- Timedance gathers a mix of fresh and familiar faces for a vital compilation of UK techno.
- In the last three years, Timedance has become one of the UK's finest labels for fractured, bass-driven techno. Its distinctive sound has been shaped by its founder, Batu, whose records—including his latest, for XL—have shown an extraordinary knack for sound design. Key tracks from other Bristol-connected producers—Bruce's "Post Rave Wrestle," Lurka's "Beater," Ploy's "Iron Lungs"—have also helped define the label's mind-bending, stripped-back aesthetic. Timedance has released music from a few producers outside its Bristol base in the past, but its first full-length, Patina Echoes, casts the net wider than ever before. Pulling together music from producers across Europe and North America, the compilation shows how fertile the UK techno sound remains.
The Paris-based producer Simo Cell—who's already released 12-inches for Livity Sound—contributes "Consider The Internet." It's a chugging 101 BPM cut that retains the driving intensity of Timedance's speedier output thanks to shrieking synths, double-time drums and a ruthless bassline. "bRINGTHEbRAVE," by another French producer, rRoxymore, groups around metallic, syncopated drums and a chirpy melodic lead. "Horus," by the Berlin-based Neinzer, is surprisingly delicate, with glassy percussion among the kind of creeping, off-kilter flourishes that yielded such head-spinning results on past releases for Yumé and International Black. "Stasis 113," a long-unreleased and in-demand track from Leeds's Chekov, is one of the record's frostier cuts, its sidechained kicks and whirring, compressed synth lead making for a streamlined banger.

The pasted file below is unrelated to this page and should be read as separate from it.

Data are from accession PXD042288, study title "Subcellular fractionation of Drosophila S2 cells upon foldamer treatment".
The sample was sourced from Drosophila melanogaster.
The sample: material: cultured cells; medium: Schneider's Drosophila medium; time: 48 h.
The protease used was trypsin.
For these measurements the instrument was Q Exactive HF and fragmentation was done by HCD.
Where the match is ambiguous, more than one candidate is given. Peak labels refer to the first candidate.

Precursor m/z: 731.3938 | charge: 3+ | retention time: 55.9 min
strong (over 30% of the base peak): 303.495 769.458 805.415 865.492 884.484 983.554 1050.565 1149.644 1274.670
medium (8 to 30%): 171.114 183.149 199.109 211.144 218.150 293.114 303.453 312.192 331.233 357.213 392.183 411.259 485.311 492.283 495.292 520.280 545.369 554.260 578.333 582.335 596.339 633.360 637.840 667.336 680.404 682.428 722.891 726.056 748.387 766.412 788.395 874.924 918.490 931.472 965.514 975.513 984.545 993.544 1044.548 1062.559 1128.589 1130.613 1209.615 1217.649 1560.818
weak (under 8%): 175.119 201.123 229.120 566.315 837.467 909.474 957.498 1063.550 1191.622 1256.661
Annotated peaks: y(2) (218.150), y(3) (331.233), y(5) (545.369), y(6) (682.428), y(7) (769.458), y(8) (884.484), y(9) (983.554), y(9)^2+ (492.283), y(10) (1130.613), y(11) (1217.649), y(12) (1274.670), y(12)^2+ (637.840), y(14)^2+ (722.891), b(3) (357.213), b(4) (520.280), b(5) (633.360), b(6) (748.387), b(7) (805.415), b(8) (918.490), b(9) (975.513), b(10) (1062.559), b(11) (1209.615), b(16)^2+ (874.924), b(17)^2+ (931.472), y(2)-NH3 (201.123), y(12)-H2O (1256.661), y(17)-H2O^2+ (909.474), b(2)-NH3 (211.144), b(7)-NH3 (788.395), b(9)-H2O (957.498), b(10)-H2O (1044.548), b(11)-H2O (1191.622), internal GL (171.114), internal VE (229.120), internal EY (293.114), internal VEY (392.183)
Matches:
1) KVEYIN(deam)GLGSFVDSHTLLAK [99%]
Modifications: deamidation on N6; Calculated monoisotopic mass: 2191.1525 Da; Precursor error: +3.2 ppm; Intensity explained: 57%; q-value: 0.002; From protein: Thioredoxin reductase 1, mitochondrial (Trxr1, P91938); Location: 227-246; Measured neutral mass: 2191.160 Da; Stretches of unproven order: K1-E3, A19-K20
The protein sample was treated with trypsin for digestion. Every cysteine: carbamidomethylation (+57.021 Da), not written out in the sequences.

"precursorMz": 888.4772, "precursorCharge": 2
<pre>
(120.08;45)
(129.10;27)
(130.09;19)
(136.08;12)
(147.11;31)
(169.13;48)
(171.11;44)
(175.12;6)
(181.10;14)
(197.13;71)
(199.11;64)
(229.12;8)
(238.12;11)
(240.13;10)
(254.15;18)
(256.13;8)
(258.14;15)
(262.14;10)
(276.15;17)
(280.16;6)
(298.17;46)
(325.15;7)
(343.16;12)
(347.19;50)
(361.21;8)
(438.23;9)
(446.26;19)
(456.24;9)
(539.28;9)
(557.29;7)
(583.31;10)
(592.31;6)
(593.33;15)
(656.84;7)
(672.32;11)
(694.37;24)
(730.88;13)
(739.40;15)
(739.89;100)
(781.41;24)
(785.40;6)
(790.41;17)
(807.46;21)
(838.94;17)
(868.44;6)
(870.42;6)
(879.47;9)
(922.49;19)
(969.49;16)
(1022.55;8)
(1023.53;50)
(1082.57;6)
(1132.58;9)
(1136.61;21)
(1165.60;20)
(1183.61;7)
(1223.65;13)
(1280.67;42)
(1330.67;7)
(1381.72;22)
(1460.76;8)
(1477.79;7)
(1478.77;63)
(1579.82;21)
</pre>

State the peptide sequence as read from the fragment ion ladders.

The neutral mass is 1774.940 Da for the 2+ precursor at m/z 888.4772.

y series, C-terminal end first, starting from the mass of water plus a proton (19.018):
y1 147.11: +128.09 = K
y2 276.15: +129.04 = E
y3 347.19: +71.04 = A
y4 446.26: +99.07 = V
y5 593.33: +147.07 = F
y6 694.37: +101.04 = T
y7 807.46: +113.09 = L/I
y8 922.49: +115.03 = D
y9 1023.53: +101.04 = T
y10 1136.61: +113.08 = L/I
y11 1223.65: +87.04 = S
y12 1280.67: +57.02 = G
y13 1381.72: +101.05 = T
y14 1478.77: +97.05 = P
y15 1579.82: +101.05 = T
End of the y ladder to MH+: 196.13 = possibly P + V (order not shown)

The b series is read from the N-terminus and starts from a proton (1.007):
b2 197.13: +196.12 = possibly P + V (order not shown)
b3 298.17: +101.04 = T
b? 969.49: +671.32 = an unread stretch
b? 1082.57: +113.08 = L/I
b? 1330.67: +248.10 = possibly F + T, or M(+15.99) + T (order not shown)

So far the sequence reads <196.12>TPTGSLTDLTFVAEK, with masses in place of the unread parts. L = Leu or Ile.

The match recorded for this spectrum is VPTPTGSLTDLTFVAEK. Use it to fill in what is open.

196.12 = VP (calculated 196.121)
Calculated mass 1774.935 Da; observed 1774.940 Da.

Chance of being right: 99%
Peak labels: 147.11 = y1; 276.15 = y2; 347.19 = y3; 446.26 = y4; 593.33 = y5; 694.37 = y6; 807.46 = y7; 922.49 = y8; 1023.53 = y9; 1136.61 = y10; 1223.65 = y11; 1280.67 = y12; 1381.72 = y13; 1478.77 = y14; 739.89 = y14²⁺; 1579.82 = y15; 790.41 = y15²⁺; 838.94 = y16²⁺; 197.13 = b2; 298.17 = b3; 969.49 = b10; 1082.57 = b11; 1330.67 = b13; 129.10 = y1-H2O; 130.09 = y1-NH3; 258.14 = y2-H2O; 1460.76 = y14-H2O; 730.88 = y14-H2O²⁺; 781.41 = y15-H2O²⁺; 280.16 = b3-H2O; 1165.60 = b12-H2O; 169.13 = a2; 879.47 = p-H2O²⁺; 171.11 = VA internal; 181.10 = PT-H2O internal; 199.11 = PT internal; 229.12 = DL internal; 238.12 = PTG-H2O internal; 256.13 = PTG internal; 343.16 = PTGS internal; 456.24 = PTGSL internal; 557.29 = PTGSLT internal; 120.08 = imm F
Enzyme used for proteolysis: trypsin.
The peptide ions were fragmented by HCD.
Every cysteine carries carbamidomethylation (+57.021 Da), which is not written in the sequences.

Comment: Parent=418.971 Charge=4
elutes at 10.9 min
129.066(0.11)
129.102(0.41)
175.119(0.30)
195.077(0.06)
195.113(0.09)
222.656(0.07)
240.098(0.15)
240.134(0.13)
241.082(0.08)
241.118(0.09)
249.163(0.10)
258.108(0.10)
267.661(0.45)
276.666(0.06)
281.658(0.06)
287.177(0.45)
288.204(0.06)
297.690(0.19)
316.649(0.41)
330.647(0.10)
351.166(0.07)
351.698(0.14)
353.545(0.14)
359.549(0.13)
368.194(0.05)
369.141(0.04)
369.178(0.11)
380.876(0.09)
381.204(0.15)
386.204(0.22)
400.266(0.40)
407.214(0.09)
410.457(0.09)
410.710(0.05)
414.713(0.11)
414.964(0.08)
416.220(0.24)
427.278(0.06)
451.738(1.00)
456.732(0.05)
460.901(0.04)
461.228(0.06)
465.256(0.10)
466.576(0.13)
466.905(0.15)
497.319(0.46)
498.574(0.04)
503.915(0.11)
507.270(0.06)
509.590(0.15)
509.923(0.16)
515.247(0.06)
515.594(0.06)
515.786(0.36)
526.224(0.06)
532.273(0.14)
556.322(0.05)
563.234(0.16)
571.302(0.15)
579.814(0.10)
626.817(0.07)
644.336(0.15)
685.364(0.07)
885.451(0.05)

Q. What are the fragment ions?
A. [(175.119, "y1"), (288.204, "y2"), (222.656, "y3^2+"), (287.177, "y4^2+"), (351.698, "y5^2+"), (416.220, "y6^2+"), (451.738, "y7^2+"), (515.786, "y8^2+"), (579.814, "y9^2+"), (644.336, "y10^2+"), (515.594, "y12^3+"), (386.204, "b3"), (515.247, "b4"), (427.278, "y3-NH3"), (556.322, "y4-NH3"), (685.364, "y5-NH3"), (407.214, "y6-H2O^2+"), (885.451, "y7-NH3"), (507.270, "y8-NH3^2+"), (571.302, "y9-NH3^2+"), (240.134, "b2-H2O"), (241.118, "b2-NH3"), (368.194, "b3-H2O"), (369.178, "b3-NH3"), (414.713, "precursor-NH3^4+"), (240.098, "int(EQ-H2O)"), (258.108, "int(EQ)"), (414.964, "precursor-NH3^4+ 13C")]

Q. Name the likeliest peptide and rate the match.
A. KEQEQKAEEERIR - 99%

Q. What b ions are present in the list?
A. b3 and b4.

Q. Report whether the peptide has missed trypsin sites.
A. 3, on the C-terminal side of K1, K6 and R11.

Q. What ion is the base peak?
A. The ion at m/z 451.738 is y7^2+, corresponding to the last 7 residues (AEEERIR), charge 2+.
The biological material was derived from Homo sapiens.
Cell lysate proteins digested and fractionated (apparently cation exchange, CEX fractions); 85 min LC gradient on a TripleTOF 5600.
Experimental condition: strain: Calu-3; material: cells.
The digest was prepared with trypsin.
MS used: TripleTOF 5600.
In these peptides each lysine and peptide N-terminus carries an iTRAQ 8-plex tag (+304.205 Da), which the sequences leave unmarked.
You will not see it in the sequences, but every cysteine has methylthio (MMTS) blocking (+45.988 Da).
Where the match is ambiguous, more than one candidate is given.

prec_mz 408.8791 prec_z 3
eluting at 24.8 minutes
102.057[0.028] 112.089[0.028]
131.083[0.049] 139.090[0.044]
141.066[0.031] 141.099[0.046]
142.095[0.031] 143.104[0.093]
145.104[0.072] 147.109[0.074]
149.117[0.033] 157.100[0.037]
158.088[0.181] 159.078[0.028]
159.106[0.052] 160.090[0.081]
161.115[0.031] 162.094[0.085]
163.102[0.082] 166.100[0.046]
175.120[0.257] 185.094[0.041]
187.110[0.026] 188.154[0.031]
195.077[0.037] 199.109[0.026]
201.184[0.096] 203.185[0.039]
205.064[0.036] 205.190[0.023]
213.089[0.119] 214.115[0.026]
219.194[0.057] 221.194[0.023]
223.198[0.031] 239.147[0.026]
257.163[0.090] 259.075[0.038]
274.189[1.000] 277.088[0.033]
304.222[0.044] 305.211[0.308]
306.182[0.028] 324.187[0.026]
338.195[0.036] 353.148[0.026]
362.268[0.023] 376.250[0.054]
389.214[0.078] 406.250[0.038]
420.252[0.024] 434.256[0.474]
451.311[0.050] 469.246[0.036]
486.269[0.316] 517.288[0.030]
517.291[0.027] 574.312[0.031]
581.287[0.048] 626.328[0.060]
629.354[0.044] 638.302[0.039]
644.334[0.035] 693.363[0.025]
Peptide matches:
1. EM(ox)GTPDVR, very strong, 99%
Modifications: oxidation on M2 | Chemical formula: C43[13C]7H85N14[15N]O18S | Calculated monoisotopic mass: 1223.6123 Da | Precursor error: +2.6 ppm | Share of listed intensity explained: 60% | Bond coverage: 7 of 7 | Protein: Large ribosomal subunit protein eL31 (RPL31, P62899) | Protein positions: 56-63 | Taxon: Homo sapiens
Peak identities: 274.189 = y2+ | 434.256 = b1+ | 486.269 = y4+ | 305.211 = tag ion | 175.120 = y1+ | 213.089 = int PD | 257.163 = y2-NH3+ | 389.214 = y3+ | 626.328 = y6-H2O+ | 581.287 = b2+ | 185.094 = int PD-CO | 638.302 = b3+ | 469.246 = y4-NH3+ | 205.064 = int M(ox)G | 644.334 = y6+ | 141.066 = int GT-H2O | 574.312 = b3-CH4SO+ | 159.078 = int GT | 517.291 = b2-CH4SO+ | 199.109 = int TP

One notable exception from the compilation is Batu, who's chosen to focus the spotlight on likeminded producers. But two of Timedance's most established names do appear, delivering the record's most reserved moments. Bruce's "Let's Make The Most Of Our Time Here" sits at the more abstract end of his output. Its peculiar bursts of synth splutters and brief silences are well-established yet continually fascinating characteristics of his work. Ploy's "=O" is another beatless cut, bearing close links to his own Hemlock-released "Lost Hours." Closing the record on a raft of dubbed-out sound effects, its chords are emotive yet understated.
"I wanted to do a compilation as I felt a lot of the younger producers I was working with had some recurring themes and concepts running through their music," Batu has said of Patina Echoes. These themes and concepts amount to an emphasis on spacious sound design and skeletal beat patterns, a reduced take on the Timedance sound. "Naked," from Bristol producer Cleyra, is an unassuming opener, folding in broken beat drums and solemn pads. Rae's "Sleep Rotation" combines a simple kick with ghostly, malfunctioning synths. Nico compellingly echoes Mark Ernestus on "Soft Opening," a compilation highlight, via his use of vocal samples and polyrhythmic drums. Whether the tracks come from new or experienced producers, they all effectively experiment with club conventions while maintaining a careful handle on what makes dance floors tick.
01. Cleyra - Naked
02. rRoxymore- bRINGTHEbRAVE
03. Chekov - Stasis 113
04. Via Maris - Side Effects
05. Simo Cell - Consider The Internet
06. Rae - Sleep Rotation
07. Metrist - Auld Flaurist
08. Bruce - Let's Make The Most Of Our Time Here
09. Neinzer - Horus
10. Nico - Soft Opening
11. Ploy - =O